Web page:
How To Avoid the Slow and Costly Probate Process In Florida.

| Feb 3, 2016 | Estate Planning

Many of my estate planning clients are surprised to find out that a properly executed Will does not avoid probate. In fact signing a Will gives your entire estate a first class ticket to the slow and costly probate court after you die. If you pass without a Will the situation is even worse because the estate will have to be administered in probate court as an intestate estate which will only further complicate matters. In Florida the probate process can cost thousands of dollars in legal fees and in some cases may take years to complete, meanwhile your family may not have access to your assets until the probate is complete.

The good news is that with careful planning probate can be avoided. By utilizing the following techniques your assets will automatically pass to your heirs without probate.

1. Joint Ownership. Assets owned jointly with survivorship rights will automatically pass to the surviving owner at death. Examples of such assets include a home owned by a husband and wife as tenants by entireties or a parcel of real estate owned by non married individuals as joint tenants with rights of survivorship.

2. Pay On Death Designations. Accounts which designate a pay-on-death beneficiary will automatically pass to the beneficiary on the death of the account owners. An example of this type of account is a bank Certificate of Deposit (CD) which lists a pay-on-death beneficiary.

3. Contracts with Death Benefits. Financial contracts which pay a death benefit to a designated beneficiary are not subject to probate. Examples of such contracts include Life Insurance and Annuities.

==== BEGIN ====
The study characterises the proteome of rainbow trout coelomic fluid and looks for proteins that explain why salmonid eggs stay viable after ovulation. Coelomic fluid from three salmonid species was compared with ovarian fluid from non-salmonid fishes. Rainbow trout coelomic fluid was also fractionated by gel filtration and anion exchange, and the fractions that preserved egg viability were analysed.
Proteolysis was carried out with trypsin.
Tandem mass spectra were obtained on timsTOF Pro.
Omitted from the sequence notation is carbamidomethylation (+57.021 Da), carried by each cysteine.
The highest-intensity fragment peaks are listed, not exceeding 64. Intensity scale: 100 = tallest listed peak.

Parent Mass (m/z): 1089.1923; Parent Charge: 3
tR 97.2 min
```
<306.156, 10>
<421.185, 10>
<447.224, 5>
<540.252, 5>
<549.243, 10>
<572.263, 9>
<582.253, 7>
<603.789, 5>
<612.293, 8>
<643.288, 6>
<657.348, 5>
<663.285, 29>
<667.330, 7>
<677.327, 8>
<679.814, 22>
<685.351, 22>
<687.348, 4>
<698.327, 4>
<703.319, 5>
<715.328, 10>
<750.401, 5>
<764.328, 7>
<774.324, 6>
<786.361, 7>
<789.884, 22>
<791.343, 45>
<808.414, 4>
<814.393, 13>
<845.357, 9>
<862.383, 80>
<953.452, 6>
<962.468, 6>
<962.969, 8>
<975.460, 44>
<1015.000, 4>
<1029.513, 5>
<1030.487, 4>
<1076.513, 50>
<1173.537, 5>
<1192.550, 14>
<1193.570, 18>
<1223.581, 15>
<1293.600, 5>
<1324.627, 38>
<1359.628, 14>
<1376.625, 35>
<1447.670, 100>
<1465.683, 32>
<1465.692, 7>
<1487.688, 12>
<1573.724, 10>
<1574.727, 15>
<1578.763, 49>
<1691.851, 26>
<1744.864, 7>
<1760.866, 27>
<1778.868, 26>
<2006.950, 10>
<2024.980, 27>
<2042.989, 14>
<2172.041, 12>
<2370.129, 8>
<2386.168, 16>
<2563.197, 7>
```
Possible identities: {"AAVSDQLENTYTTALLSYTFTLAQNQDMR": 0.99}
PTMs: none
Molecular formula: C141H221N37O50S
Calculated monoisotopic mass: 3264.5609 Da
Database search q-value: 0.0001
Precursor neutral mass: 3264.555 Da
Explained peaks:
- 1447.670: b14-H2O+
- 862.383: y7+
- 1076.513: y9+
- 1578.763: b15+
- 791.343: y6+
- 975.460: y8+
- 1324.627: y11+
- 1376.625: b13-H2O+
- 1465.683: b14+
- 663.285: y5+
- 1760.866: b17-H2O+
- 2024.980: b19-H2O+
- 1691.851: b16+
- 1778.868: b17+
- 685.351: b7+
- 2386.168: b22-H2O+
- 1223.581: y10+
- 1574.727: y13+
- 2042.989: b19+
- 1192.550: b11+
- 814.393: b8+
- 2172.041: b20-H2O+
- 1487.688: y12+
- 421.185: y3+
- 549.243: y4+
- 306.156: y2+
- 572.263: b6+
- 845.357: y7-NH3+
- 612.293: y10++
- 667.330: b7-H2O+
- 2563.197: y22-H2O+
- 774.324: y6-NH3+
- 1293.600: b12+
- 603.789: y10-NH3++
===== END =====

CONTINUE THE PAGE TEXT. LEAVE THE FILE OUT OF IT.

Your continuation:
4. Retirement Accounts. Retirement accounts which designate a death beneficiary avoid probate. Examples of such accounts include Individual Retirement Accounts (IRA) and 401Ks.

5. Trusts. Assets held in a properly executed trust will not be subject to probate. One of the pitfalls of utilizing the techniques listed in 1-4 above is that if the person you designate as your beneficiary fails to survive you then the subject account or asset may end up back in probate. A trust allows you to designate a list of contingent beneficiaries who will inherit your estate in the event that your original beneficiaries fail to survive you thus ensuring that probate will always be avoided.

Avoiding probate requires careful planning utilizing a variety of legal techniques. It is imperative that you have an experienced lawyer help you plan your estate.

For more information about estate planning or how to avoid probate please contact attorney Matthew J. Monaghan.

To read more about other estate planning techniques, click here.